“We took them to Hawaii last November,” Pam said. “Alex had just finished swimming lessons. He went snorkeling with us and kept up with the rest of us. He was so excited about it. ... Kiera is our singer. She sang the last couple of nights we cruised on the Lady Anderson. She’s a natural.”
Andy loves the water, too, but he’s more of a talker, Pam said: “The preschool ladies say he’ll be a pastor some day.”
The grandkids practice singing on a karaoke machine at Pam and Ken’s home. They’re also avid readers and in gifted programs at their school. All three performed during last December’s “Bethlehem Christmas Village” event in the marina’s parking lot.
In recent years, Pam has become an outspoken advocate for fishermen of all stripes, often speaking to groups about fishing regulations. She has spoken to the Senate subcommittee on Small Business and
Entrepreneurship about the negative impact of Red Snapper regulations on her family business, as well as other charter businesses.
“It’s an opportunity to share information that’s not just dollars and cents, but jobs and businesses and livelihoods,” she said. “The bottom line is, we have grown the fishery from 30 million pounds of Red Snapper to 200 million pounds.”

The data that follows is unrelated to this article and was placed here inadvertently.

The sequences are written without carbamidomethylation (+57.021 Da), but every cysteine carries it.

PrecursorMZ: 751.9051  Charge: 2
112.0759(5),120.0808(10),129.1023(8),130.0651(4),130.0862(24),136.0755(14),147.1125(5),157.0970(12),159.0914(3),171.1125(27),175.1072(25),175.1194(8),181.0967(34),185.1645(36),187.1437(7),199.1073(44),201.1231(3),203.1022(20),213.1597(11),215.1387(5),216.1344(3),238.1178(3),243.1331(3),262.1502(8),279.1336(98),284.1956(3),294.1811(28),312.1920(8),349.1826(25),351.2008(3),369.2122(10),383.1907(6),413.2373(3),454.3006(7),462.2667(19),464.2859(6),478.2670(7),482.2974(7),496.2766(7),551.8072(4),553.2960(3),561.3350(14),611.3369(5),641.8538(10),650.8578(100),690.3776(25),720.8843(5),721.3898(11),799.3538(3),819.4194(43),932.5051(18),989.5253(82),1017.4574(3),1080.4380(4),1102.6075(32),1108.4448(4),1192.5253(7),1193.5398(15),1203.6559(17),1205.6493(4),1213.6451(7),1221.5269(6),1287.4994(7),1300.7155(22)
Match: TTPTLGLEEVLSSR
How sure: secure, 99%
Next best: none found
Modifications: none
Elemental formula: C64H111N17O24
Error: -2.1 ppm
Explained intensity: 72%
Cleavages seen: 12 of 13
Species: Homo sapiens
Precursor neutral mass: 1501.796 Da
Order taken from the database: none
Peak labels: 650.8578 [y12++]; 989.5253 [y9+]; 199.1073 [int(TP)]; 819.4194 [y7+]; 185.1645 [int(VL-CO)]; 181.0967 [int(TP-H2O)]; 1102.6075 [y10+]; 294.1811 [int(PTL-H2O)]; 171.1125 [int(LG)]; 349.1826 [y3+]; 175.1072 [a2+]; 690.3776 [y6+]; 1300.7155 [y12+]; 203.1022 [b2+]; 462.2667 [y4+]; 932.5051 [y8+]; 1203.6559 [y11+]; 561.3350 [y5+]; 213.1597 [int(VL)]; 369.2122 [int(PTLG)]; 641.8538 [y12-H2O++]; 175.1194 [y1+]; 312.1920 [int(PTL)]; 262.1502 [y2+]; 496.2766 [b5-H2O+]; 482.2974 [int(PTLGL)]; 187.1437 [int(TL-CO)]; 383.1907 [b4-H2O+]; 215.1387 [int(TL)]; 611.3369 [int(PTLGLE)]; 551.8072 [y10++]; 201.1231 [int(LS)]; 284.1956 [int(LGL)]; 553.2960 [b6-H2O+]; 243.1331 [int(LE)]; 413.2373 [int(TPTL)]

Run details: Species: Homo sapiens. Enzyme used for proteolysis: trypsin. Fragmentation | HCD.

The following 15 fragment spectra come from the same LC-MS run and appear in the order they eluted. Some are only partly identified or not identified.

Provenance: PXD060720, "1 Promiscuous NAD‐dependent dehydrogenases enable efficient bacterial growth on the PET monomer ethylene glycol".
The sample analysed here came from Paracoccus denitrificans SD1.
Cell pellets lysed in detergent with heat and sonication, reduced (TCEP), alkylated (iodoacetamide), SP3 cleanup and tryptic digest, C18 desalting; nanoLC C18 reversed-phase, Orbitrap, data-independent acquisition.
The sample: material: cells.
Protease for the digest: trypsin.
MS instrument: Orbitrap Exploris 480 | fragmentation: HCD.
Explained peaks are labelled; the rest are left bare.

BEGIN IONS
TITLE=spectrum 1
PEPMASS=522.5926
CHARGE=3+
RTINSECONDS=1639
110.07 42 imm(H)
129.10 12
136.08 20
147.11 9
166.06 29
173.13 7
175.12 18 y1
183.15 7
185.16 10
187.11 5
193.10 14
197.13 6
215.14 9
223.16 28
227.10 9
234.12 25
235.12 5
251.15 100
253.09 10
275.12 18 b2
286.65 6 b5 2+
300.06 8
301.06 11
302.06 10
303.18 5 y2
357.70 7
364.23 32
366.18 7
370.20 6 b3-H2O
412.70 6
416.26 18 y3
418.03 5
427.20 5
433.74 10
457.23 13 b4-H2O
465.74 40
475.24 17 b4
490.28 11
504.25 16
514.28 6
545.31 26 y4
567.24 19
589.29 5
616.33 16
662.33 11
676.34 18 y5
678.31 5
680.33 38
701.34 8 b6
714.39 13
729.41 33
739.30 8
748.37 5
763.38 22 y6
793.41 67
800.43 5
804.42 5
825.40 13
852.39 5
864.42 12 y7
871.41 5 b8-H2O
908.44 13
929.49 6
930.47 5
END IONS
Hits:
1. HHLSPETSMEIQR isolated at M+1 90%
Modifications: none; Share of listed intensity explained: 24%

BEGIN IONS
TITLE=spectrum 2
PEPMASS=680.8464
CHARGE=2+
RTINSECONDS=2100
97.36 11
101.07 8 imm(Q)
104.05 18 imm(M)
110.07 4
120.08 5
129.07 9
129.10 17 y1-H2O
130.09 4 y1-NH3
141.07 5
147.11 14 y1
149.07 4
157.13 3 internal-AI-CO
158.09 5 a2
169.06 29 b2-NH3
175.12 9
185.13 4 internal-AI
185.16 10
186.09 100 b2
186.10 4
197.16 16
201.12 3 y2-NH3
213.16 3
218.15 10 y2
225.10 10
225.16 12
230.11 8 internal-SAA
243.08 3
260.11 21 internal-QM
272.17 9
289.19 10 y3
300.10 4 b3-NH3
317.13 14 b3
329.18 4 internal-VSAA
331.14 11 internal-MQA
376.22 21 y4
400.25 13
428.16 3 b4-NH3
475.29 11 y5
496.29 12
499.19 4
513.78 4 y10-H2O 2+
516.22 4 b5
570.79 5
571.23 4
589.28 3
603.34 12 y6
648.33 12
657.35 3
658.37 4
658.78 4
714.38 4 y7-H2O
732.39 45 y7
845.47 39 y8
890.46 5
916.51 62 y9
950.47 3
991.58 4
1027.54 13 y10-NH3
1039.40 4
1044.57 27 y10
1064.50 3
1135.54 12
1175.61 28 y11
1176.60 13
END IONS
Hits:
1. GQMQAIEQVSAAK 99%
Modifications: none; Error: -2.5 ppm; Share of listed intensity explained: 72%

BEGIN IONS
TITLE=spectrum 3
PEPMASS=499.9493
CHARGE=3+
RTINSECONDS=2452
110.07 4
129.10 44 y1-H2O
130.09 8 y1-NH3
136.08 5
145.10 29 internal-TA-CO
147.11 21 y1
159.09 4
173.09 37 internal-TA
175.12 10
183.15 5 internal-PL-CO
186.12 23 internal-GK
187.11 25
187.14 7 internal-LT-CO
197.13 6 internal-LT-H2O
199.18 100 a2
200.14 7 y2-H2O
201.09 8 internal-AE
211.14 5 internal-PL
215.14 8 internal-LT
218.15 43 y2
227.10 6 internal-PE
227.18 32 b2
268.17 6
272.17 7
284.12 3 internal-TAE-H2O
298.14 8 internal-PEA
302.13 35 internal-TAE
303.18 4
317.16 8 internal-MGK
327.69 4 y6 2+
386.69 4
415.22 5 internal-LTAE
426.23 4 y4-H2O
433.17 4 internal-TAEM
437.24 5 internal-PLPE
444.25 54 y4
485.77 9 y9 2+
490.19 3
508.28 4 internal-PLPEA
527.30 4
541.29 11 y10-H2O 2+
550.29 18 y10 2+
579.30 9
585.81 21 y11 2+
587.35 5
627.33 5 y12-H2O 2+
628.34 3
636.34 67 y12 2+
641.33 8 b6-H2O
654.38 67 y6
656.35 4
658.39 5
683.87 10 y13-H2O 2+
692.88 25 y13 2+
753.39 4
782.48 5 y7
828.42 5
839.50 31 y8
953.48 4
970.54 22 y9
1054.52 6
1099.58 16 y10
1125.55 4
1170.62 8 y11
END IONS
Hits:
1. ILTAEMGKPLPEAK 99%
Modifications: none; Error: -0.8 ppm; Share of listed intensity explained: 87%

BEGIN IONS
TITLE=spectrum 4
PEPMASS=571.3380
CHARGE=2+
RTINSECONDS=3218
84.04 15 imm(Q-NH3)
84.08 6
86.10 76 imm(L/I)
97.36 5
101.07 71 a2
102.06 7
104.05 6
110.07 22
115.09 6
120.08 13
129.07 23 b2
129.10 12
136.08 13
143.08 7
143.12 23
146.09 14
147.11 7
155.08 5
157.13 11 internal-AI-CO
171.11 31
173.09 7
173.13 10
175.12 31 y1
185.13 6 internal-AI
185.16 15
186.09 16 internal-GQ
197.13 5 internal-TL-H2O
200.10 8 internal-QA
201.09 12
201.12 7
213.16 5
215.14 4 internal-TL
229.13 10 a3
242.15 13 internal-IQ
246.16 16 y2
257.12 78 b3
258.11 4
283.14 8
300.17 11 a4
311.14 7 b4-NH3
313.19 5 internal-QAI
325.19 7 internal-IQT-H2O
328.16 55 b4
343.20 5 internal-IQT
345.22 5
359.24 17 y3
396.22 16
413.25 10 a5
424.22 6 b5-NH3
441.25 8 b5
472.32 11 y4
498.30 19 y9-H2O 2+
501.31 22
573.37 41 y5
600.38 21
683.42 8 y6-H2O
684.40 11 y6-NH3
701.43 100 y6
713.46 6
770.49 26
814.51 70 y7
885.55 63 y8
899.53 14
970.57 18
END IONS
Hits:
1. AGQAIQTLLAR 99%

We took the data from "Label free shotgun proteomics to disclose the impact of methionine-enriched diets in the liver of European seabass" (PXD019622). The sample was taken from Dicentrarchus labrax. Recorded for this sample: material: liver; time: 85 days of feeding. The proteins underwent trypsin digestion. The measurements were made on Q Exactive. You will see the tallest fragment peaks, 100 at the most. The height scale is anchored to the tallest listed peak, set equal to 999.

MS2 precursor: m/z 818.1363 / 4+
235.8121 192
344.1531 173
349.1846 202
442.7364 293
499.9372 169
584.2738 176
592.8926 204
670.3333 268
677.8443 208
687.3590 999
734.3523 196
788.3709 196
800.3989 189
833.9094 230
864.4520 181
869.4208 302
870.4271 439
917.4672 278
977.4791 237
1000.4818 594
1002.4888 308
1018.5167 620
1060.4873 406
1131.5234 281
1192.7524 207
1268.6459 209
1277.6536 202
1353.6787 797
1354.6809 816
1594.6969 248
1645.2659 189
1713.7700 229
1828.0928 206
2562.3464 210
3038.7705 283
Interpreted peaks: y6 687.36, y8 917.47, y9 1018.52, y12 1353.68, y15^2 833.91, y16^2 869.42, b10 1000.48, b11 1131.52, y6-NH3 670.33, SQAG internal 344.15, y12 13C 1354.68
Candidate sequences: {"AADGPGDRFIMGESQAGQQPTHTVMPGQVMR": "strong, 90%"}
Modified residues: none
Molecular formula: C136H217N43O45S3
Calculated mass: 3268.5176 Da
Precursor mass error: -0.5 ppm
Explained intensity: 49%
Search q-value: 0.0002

The Gulf states are arguing that federal limits on Red Snapper are unreasonable and based on inaccurate data.
“The difference (between state and federal data) is significant,” Pam said. “That’s why we want regional management of the waters. The states have proven they can do that and are responsibly managing the fish as well as the industry in every other species they control.”
The Andersons attend St. Andrew Baptist Church, and their faith is important to them as evidenced by the Bethlehem village program. But Pam also keeps the faith when it comes to her lobbying efforts.
“I learned early on, if God is with me then who can be against me,” she said. “I have to hang onto that when dealing with some people. To say they’re not kind is a nice way to put it.”
But she’s also pragmatic about the long term health of the Gulf fisheries.
“If we don’t take care of the fisheries, the opportunity to fish will go away, and that’s what we depend on,” she said. “Whether fishers, navigators, mechanics — they’re really good at what they do, and they care. They want what’s best for the fisheries as well as their customers.”